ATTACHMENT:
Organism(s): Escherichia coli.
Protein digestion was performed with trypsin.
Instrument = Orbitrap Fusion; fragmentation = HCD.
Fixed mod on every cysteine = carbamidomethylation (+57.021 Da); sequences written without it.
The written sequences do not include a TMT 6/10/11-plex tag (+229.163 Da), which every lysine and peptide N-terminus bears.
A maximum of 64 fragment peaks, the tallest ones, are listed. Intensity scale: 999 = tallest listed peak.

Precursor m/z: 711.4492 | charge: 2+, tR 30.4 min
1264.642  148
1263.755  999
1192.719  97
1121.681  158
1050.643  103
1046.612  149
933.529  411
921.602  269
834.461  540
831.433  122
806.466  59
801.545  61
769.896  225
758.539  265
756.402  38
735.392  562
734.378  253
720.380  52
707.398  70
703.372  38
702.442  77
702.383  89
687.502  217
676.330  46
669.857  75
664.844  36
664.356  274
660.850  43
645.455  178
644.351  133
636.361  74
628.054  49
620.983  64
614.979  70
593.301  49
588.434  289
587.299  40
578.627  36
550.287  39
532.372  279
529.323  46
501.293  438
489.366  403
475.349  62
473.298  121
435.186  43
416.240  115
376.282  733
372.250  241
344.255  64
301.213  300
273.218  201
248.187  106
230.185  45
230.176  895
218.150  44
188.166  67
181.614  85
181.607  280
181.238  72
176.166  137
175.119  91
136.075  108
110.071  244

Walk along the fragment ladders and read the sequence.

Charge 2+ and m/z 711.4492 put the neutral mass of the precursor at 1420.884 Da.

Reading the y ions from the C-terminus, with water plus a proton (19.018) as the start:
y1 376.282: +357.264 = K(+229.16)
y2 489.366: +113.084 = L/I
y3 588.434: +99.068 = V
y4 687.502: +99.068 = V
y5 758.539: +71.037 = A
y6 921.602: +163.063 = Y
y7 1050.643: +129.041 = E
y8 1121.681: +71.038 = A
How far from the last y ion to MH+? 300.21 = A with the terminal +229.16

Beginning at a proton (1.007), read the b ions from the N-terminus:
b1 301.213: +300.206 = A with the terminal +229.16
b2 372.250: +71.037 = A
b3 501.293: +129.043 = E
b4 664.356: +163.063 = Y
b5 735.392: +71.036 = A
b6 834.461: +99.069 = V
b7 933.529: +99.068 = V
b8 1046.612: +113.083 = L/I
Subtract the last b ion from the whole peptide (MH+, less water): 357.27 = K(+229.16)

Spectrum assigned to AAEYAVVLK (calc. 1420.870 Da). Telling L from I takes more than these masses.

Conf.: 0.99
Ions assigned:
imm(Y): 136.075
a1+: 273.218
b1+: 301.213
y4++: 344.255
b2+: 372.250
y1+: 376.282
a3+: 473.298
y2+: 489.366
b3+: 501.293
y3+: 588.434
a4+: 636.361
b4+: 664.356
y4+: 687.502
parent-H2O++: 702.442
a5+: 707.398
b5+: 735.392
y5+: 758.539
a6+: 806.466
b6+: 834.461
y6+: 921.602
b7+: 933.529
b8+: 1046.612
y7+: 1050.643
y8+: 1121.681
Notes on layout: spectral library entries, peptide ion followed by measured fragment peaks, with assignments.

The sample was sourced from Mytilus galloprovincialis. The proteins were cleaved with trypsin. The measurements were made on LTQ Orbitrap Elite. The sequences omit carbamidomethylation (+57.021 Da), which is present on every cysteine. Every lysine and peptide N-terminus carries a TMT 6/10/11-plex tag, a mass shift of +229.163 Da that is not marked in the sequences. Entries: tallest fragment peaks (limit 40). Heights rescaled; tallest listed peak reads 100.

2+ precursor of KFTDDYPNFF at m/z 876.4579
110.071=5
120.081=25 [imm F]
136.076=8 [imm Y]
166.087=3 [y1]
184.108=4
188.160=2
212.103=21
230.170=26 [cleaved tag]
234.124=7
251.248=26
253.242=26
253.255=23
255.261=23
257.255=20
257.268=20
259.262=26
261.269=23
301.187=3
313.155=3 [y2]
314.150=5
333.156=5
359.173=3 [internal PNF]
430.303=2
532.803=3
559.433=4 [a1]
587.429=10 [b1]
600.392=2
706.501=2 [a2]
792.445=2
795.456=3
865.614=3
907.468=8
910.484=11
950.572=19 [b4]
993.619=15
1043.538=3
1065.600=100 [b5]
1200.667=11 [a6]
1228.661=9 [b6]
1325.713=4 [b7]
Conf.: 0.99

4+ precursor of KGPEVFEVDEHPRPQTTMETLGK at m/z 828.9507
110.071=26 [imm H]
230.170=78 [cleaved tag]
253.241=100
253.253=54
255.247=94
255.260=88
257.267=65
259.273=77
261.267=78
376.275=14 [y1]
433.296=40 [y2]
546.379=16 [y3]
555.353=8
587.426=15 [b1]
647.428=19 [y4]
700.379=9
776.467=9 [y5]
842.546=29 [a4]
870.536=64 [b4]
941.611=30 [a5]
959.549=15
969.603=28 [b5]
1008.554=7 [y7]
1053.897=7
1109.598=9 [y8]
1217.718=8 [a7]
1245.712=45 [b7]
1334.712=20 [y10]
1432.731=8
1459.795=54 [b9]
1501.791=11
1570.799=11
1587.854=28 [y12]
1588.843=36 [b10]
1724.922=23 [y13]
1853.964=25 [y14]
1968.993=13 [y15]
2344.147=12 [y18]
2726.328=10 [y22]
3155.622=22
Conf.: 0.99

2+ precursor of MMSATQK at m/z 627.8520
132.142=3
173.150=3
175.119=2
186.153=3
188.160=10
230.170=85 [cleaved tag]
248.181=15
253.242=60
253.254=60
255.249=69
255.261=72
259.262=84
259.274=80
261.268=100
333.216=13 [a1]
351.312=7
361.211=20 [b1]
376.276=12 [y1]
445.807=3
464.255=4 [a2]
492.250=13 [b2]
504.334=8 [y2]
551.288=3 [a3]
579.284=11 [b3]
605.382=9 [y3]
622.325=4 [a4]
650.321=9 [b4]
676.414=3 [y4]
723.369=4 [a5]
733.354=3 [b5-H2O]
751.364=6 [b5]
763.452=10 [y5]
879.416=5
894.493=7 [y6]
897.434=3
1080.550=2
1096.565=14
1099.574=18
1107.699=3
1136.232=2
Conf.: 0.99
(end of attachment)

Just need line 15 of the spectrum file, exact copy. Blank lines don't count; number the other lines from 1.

921.602  269